“Burke shows again that he’s not just a comic genius, but also a fine dramatic writer and storyteller.” – Booklist. “Prose both scabrous and poetic.” – Publishers Weekly. “Proust meets Chandler over a pint of Guinness.” – Spectator. “Among the most memorable books of the year, of any genre.” – Sunday Times. “A hardboiled delight.” – Guardian. “Imagine Donald Westlake and Richard Stark collaborating on a screwball noir.” – Kirkus Reviews. “A cross between Raymond Chandler and Flann O’Brien.” – John Banville.

Friday, November 26, 2010

The Irish Book Awards: DARK TIMES Never Seemed So Good

A ray of light in these dark times: Gene Kerrigan’s DARK TIMES IN THE CITY deservedly won Best Crime Novel at the Irish Book Awards last night. The shortlist was, as I’ve mentioned before, missing such luminaries as John Connolly, Ken Bruen, Arlene Hunt and Alan Glynn, but then last year was a very strong year indeed for Irish crime writing, and the very strong shortlist did include Tana French, Declan Hughes, Alex Barclay, Stuart Neville and Jane Casey. All of which should give Gene an extra fillip as he plonks his award on the mantelpiece. Mind you, Gene being an unusually modest man, there’s every chance said gong will be put away out of sight, lest anyone remark upon it and force Gene to admit that, yes, he’s actually a very fine writer indeed. Hearty congratulations to the man, and commiserations to all the runners-up …
  I reviewed DARK TIMES almost two years ago now, and had this, among other things, to say:
“Cruelly authentic, the novel refuses the simplistic pieties of either the genre’s form or society’s wishful thinking. DARK TIMES IN THE CITY is a very fine crime novel, but it’s also one of the very few novels of any stripe to hold up a mirror to the dark heart of modern Ireland’s boom-and-bust.”
  For the rest, clickety-click here
  Elsewhere, by which I mean my own little world, it’s been a busy, funny and often odd week or so. Yesterday, my former agent, who still holds some of the European rights to THE BIG O, rang to say that the contracts for the Italian version of said tome had arrived, and was I available to sign on the dotted line? Erm, yes, please. The money involved, of course, would hardly stretch to cover some decent lattes and a plate of spag bol, but at this stage, money is not the point. It’ll be fantastic to see THE BIG O in Italian, especially as I have a particular fondness for the country, and it also means that I’ll have been translated into three languages, as EIGHTBALL BOOGIE was published in Holland some years ago, under the title SPEEDBALL. The third language I’ve been translated into, as any of my editors will attest, is English.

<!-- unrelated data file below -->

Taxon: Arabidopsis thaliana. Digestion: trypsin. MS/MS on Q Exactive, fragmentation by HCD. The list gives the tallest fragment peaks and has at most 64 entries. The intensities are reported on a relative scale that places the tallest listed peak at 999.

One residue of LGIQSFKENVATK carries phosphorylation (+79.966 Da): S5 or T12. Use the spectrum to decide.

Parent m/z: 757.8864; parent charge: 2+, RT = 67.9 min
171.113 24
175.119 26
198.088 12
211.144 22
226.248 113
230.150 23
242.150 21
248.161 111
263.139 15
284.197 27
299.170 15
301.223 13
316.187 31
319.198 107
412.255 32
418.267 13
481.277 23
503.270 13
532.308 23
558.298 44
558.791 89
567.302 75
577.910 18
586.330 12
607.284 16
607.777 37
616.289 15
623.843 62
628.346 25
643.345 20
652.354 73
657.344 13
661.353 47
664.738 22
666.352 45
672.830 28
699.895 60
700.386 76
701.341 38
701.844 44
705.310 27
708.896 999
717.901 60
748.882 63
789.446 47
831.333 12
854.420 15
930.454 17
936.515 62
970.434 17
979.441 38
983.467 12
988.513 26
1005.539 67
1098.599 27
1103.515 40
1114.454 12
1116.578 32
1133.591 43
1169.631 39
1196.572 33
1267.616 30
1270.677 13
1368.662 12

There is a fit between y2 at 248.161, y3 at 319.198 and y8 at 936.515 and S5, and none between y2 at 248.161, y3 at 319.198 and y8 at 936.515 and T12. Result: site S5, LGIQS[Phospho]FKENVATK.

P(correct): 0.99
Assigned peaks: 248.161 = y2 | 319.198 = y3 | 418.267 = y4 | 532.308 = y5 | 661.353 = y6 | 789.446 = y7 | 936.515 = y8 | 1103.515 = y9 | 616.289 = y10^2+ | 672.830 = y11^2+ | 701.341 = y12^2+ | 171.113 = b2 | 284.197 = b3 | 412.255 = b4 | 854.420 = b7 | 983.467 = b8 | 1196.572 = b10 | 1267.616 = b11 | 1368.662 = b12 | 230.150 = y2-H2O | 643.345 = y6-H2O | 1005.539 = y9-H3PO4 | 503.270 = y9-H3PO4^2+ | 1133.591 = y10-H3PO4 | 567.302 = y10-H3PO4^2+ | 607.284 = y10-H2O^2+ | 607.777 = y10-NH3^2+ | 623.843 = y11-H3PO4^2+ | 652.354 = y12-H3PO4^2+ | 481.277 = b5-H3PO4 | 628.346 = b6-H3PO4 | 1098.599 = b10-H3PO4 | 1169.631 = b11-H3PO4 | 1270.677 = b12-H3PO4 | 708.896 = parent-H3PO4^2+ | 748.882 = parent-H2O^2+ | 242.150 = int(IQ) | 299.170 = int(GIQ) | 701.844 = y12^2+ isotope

So that was nice. If you have any Italian friends who might enjoy a crime-comedy romp featuring a one-eyed Siberian wolf called Anna, feel free to give them a heads-up.
  Meanwhile, Paul D. Brazill did me proud with a review of the sequel to THE BIG O over at his interweb lair, aka You Would Say That, Wouldn’t You? To wit:
“CRIME ALWAYS PAYS is the follow up to Burke’s splendid THE BIG O and it almost actually IS that oxymoron ‘a screwball noir’. There’s a LOT going on, and it does take a bit to get used to the frantic pace, but it’s a satisfying read that still makes you want more. CRIME ALWAYS PAYS: A SCREWBALL NOIR is a cracking, fast paced, clever and very droll road movie with a top drawer cast - especially Sleeps!” - Paul D. Brazill
  Which, again, is very nice, and thank you kindly, sir. Funnily enough, Sleeps is probably my favourite character from CRIME ALWAYS PAYS, and at one point I was even thinking of calling the book SLEEPS THE HERO. Sadly, for everyone already fumbling for their credit cards in their rush to secure a copy, the book is only available as an e-book, or as a download to your PC, and will set you back a whopping $1.99. If you’re still determined to read it, however, all the details can be found here
  Finally - and this may cause Ms Witch to prick up her ears, if no one else - I had something of an unusual request last week. In essence, it was from a publisher of children’s books, wondering if I’d like to meet to discuss the possibility of my writing a book for young adults. Now, writing a book for kids has been something that’s been flickering on the very edge of my radar ever since the Princess Lilyput arrived, but I’ve never spent any time thinking seriously about it. Right now, I can’t think of anything else. The idea I hatched has gone forward for consideration, but already I think that I’m going to write the story no matter what the decision is, because I’m entirely enthralled by it. For one thing, it’ll be a massive challenge to write a whole novel without recourse to foul language; for another, it’ll be an equally massive challenge to try to write something that will capture a young reader’s imagination. I have no faith in my ability to achieve either, but I like the idea of trying. Plus, given the rate at which I tend to write and get published, two-year-old Lily should be just the right age to identify with the 13-year-old heroine when the book finally appears. Or, as is far more likely, sneer at it with a carefully honed teenage disaffection …